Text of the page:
Category: ReviewsHits: 5942
And yet for all that railroading, your character isn’t defined at all, has no personal ties or agenda, and is just a vessel for chaos. And this is doubly unfortunate, as during the final stretch things do start to pick up. A semblance of a story lifts its head. You even get a couple of would-be antagonists in the last few hours.
You also get to actually visit your ship and learn its story. And it’s actually quite engaging. Was it really so hard to put this section at the beginning of the game? You know, to anchor your character to the world? Maybe give him a background and some people he cares about? Stakes, structure, that sort of thing?
Instead, as soon as the game starts picking up steam and presents you with some intriguing mysteries, it ends, leaving you confused and a bit angry. But hey, at least the ending slides are fairly satisfying, there are plenty of puns and references, and no sign of romances, so it’s not all bad I guess.
Good + 2 = ???
Now that I’ve taken a break to purge my mind from its futile attempts to understand how The Outer World’s story could have escaped the first draft stage, let’s talk about the game’s roleplaying system.
As most RPGs do, The Outer Worlds begins with you creating a character. First things first, you need to distribute some attribute points. But, as opposed to some simple and easy-to-understand system, like Fallout's SPECIAL, you have to deal with someone's poor attempt to simplify the wheel by strapping a nuclear reactor to it.
You see, your attributes don't have numerical values and instead, they go as listed: Below Average, Average, Good, High, Very High. But in order to manipulate them, you will be using numbers. So, for example, if you add 2 stat points to Average, you get High in The Outer Worlds. Why High and not Good or any other positive adjective for that matter? Don’t ask me, just make your peace with this non-Euclidean character building.
Now, the fun part about The Outer Worlds’ attributes is when you put them at Below Average, your character gets a unique penalty, like not being able to regenerate health. Just so we’re clear - this is a great idea. As opposed to the terrible idea of combining random words with numbers. Ideally, a team of gainfully employed developers would have someone to differentiate between the two, but apparently, we don’t live in a perfect world.
The skill system follows a similar pattern, where skills are separated into groups, and up to a certain point, your skill points improve the whole group, but after a while, you have to choose which skills to specialize in. As you improve your skills, you get passive numerical bonuses and upon reaching certain skill thresholds, you unlock additional abilities, like sneak attacks or extra limb damage and status effects.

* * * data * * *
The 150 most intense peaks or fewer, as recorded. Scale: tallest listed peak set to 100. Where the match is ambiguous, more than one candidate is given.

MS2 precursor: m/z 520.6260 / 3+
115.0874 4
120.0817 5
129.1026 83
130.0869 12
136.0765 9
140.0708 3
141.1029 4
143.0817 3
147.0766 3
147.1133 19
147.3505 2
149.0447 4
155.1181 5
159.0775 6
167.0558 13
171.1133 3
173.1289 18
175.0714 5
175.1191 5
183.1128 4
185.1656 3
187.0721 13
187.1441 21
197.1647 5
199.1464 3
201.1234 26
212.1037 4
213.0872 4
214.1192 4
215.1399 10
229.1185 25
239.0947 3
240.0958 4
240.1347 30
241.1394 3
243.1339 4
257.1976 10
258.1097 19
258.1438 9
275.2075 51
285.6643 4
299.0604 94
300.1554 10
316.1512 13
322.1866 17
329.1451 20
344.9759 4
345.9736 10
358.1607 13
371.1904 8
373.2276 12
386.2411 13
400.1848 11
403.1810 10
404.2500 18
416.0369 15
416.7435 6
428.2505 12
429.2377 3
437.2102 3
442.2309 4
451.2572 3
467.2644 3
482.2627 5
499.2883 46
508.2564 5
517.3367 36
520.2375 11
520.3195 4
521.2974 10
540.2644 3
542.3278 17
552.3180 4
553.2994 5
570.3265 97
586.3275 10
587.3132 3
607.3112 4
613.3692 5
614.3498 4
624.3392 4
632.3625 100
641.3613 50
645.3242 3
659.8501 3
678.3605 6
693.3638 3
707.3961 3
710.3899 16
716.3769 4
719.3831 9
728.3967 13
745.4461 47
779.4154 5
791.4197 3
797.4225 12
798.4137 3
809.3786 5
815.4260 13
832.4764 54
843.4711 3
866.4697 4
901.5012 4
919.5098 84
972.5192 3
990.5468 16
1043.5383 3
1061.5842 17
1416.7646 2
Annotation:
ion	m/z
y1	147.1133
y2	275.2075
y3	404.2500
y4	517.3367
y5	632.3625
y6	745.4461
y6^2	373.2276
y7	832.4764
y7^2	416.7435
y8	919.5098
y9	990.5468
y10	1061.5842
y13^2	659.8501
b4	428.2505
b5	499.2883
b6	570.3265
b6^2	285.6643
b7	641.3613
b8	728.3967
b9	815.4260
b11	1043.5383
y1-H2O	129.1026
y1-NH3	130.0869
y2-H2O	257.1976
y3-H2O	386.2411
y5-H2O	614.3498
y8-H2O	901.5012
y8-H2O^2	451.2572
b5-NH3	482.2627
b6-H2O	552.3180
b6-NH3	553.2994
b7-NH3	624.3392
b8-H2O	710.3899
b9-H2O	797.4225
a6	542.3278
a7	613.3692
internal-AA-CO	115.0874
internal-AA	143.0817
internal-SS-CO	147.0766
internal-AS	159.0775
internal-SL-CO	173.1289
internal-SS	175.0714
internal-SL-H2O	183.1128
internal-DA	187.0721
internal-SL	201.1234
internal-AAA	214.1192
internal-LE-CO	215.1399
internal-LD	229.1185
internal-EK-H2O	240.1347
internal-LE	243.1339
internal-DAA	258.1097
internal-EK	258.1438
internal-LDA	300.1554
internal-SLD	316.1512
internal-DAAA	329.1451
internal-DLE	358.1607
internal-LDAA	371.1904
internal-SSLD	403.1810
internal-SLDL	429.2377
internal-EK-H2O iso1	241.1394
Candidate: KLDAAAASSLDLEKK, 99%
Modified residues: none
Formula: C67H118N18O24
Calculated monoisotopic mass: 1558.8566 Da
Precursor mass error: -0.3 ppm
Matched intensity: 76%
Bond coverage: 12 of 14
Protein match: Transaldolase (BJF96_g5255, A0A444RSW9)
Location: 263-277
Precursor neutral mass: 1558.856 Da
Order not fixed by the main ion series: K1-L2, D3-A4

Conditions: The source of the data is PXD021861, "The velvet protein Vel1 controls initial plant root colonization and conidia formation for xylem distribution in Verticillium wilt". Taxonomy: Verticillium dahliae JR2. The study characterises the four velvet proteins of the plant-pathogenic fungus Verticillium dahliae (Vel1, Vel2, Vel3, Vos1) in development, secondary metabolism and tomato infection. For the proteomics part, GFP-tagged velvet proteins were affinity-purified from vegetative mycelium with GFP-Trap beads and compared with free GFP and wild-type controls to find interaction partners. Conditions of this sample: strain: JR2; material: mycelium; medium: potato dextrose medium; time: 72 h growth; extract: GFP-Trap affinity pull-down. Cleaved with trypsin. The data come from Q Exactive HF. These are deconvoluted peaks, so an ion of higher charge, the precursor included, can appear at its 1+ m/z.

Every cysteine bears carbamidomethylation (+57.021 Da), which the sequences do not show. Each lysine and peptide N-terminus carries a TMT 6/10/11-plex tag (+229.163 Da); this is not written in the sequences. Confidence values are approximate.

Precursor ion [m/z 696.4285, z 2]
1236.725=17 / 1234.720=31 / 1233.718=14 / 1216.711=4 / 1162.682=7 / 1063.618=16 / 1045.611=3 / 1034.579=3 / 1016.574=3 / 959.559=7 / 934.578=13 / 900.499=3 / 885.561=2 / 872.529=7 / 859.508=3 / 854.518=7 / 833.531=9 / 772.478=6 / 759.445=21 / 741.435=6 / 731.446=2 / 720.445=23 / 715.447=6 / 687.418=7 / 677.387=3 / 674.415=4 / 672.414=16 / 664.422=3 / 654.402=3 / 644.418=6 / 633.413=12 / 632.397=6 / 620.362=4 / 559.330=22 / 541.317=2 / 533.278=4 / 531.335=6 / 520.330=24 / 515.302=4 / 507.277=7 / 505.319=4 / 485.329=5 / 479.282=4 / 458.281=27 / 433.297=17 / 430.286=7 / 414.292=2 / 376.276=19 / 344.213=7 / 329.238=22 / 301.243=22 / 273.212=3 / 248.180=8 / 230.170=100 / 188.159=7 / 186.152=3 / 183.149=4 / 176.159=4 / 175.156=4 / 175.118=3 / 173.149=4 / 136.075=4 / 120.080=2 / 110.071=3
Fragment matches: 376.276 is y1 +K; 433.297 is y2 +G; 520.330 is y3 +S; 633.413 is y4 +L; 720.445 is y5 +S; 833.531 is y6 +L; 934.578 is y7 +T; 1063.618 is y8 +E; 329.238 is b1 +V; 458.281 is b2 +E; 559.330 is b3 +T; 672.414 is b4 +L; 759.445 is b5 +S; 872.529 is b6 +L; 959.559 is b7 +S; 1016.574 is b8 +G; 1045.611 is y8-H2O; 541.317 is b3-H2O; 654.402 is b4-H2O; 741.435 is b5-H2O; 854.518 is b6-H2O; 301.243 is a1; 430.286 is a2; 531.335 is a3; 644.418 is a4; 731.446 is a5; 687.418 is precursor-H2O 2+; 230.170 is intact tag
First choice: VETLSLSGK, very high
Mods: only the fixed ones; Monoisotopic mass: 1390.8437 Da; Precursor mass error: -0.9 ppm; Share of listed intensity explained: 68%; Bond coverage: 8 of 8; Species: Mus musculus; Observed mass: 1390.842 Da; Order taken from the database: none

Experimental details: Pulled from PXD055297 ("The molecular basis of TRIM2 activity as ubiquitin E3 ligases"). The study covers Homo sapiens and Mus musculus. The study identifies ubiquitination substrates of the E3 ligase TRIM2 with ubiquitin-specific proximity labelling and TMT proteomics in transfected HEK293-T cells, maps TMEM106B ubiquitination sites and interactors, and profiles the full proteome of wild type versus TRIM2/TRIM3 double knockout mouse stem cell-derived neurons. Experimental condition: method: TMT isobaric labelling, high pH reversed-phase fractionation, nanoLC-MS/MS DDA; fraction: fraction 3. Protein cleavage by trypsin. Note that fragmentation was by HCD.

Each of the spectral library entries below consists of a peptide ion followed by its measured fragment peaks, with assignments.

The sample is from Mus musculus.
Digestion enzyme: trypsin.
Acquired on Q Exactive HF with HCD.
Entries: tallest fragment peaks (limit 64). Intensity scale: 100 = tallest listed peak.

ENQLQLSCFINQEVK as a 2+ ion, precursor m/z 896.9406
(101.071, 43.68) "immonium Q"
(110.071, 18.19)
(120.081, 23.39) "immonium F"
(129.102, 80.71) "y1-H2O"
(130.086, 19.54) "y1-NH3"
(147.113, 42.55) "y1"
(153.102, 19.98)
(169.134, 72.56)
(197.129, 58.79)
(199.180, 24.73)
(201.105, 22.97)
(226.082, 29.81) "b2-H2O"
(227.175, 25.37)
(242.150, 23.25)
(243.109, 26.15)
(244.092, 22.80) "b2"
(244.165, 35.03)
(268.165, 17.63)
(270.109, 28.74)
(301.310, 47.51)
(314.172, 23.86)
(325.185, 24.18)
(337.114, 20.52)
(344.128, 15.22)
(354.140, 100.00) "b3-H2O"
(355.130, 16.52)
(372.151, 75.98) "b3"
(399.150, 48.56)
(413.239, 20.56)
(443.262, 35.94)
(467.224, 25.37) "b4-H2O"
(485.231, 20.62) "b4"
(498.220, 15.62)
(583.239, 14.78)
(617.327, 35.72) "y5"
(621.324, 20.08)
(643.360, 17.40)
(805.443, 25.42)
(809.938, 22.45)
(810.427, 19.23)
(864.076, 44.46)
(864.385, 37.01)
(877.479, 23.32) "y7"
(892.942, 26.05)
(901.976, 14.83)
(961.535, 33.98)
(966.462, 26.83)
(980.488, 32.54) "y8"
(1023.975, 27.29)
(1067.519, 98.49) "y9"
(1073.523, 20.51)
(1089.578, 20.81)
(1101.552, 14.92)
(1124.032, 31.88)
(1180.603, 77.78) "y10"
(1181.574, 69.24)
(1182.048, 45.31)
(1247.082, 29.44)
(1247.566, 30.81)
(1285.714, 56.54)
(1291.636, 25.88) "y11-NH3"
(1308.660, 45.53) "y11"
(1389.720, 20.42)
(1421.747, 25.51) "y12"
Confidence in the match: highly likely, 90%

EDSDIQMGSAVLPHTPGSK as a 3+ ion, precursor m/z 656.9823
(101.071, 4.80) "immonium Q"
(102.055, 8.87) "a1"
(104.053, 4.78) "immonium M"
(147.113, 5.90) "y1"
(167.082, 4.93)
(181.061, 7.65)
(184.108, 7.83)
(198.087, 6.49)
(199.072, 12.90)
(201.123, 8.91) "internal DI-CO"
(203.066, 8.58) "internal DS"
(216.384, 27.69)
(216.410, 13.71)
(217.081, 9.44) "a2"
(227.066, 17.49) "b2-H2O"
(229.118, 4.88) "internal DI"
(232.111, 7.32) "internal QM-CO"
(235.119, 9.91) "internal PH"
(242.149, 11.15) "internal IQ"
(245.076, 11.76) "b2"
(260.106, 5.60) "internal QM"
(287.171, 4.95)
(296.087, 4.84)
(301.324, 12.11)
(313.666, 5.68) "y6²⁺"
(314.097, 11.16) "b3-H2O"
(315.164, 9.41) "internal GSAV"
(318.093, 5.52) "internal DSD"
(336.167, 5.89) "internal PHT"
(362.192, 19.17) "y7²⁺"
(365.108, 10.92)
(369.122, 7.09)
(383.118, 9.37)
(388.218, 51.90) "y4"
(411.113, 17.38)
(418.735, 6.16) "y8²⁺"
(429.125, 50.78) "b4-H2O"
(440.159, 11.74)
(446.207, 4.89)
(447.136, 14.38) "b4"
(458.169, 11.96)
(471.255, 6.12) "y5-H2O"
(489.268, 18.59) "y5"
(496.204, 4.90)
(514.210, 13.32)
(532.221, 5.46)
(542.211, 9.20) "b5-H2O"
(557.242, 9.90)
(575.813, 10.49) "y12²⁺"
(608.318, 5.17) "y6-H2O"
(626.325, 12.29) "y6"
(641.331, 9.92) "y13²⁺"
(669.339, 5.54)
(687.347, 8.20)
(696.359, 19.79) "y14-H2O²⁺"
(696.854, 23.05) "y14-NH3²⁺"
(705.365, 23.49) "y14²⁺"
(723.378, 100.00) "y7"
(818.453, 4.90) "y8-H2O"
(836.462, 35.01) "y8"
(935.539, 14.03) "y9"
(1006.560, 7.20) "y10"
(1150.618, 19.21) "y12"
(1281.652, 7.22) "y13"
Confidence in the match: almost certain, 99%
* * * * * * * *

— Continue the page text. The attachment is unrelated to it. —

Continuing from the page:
But then some of those bonuses are borderline useless, the game doesn’t have enough skill checks to encourage specializing, and as a cherry on top, you can be pretty good at most things without investing any skill points at all.
I played the game on Hard, the third of the game’s four difficulties, with the final one being more annoying than anything else on account of it limiting your saving options. And my character was this scientist type with terrible physical attributes and nothing invested into weapon skills.
In the end, this very surprisingly ended up being a very strong combat-oriented build thanks to some ridiculously overpowered perks and science weapons, but before I got there, I used all sorts of conventional guns. And even then, there wasn’t a problem in The Outer Worlds I couldn’t solve by backpedaling while holding the left mouse button.
When creating a character, you also pick an aptitude, only instead of Arcanum’s playthrough-defining backgrounds, these don’t really do anything worth mentioning. They’re just there to give you another thing to click during character creation.
Later on, every two levels you’ll get a perk point. There are three tiers of perks in the game, with sixteen perks in each tier. You need to invest five points to unlock the second tier, and ten for the third.
Perks make you better at certain things, like wrangling your companions or carrying more stuff. But seeing how some of them are pretty useless and others are mutually exclusive (you won’t get the benefits of the lone wolf perks if you have any companions with you), by the end of the game you’ll have more points than there are useful perks.
This is especially true if you utilize the Flaw system. During the game's development, it was paraded around as a unique approach to character building, but in reality, it just allows you to make yourself worse at fighting in certain scenarios (which will still be very easy) in exchange for an extra perk point. So, once again, we have a system that could have been good and interesting but isn't.